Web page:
harmonies for which Cui would send me to the Conserva- 
toire". The story of their later relations is summed up as follows: 
"In the 'seventies* Cui began to display eclectic and academic 
tendencies ; and his criticism of the works of his comrades became 
censorious, at times even offensive, in tone. His notice of Boris 
Godunof in 1874 wounded Mussorgsky to the quick. But until then 
Mussorgsky continued to trust Cui 'stupidly and blindly' — 
Vladimir Stassof's words in a letter of August 1873 to his brother 

Vladimir Stassof, on the contrary, was to play an important 
part in Mussorgsky's Ufe and artistic evolution. But his influence 
at first was of the same very general, indefinite order. He was 
keenly interested in music, eager to help, advise, and champion 
Russian composers. He talked music abundantly and eloquently. 
He teemed with ideas and plans for descriptive symphonic works 
and for opera libretti, and was always ready to help composers 
with suggestions and information, which often proved most 
valuable. In his obituary of Mussorgsky he wrote: "I first met him 
in 1857, and forthwith we became great friends". He may have 
liked him from the first — most people could not help doing so, 
then and later — but he had, at first, no high opinion of his mind 
and musicianship. In 1863, that is, after six years of Triendship', 
he wrote to Balakiref: "I have no use whatever for Mussorgsky. 
All in him is flabby and dull. He is, I think, a perfect idiot. Were 
he left to his own devices and no longer under your strict super- 
vision, he would soon run to seed as all the others have done. 

* Even in the early days Cui was not capable of directing or advising others, 
except in terms of vague generalities. 



There is nothing in him."^^ To which Balakiref rephed : "Yes, 
Mussorgsky is httle short of an idiot."^^ 

It was only in the late 'sixties that Stassof changed his mind. 
Then he became Mussorgsky's warmest admirer and most active 
champion. He was to be the only one of the group to realize the 
composer's exceptional greatness, to understand the peculiarities 
of his artistic outlook, and to encourage him — maybe, at times, 
rather uncritically. 



1857— 1862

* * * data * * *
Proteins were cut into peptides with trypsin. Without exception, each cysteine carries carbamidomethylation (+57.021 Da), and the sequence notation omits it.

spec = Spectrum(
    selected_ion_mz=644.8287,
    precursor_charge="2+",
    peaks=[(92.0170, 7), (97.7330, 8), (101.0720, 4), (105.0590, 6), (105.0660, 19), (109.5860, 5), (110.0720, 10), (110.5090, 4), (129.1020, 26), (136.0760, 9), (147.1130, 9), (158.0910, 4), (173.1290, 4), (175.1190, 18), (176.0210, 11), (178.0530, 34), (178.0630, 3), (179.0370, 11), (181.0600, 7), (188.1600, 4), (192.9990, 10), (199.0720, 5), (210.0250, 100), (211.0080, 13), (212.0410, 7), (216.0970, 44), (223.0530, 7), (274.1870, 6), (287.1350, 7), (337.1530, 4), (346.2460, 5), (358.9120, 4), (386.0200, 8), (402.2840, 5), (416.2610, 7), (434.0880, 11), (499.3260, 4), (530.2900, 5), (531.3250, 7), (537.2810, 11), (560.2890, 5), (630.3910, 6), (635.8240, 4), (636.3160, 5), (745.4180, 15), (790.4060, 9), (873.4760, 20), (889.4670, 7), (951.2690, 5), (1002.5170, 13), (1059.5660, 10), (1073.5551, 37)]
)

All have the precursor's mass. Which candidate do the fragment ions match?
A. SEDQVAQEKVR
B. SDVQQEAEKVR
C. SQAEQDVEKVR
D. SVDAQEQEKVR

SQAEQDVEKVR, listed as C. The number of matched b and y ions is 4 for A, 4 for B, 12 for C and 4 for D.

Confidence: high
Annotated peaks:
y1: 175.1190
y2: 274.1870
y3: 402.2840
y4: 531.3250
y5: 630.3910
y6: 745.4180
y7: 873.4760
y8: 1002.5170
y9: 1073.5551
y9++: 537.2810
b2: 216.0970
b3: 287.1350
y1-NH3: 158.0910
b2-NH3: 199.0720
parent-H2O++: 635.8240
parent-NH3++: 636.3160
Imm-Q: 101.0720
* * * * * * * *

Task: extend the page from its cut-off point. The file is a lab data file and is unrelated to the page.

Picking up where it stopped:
Mussorgsky becomes Balakiref^s pupil — Studies and exercises 
— First compositions — Illness — Resigns his commission to 
become a composer — Visits to Moscow — Morbid crisis — 
Mussorgsky at twenty — New outbreak of illness — His 
prospects altered after the liberation of the serfs — Cure and 
stay in the country — His ideas and plans 

SUCH were the conditions under which Mussorgsky, at the age 
of seventeen, set about the task of becoming a composer. A callow 
amateur, he knew nothing whatever about theory and technique. 
He had no clear idea of what he wanted to do in music, no par- 
ticular leaning towards any order of composition, nor, so far as 
can be ascertained, any natural facility for composing. An 
obscure, irresistible instinct drove him towards a goal of whose 
nature he had not the faintest inkling. For guidance, he relied 
entirely on Balakiref. 

Balakiref's interests centred in instrumental music, and his 
method of teaching tended to encourage impulsiveness rather 
than methodical discipline; it was, one French critic has pointed 
out, suitable for men of genius only. Mussorgsky's genius turned 
out to be of a particularly impetuous, wayward order. It is 
doubtful whether the ordinary rule-of-thumb methods of tuition 
practised at the time would have been more beneficial to him. 
We may imagine that if Balakiref's mind had been more flexible, 
if he had been capable of seeing things from his pupil's point of 
view, he might have helped him better. But, once again, 
Mussorgsky in those early days had no definite point of view, and 
nobody could have foreseen in which direction his future lay. 
By the time his individuality began to assert itself — seven or 
eight years later — Balakiref's influence on him was very much 
on the wane ; and it had become obvious that the two would never 
see eye to eye. 

The Russian critic Igor Gliebof has said that "Mussorgsky's 
greatest misfortune was that he came into the world half a century 



too early. The technique he would have required in order to 
achieve his ends to the full had not yet come into being."^^ Nor 
had methods of tuition proceeded beyond what Donald Tovey 
calls "the accepted criterion of correctness". The notion that the 
ideal teacher is "not an infallible dictator, but one who places 
himself in the midst of his pupils, seeks diligently, and is sometimes 
rewarded by finding" (Arnold Schonberg, in his Treatise of 
Harmony) belongs to a much later period. Balakiref, although he 
inclined to be dictatorial, came closer to this ideal than any of his 
contemporaries. He was intolerant, but certainly not superstitious 
in the matter of obeying conventional rules : for instance, he was 
the first composer to dare start a composition in one key and finish 
it in another {Tamara — see infra, chapter XVIII). 

Mussorgsky, on the other hand, was no easy pupil to deal with, 
even at that early period. Yet Balakiref succeeded in persuading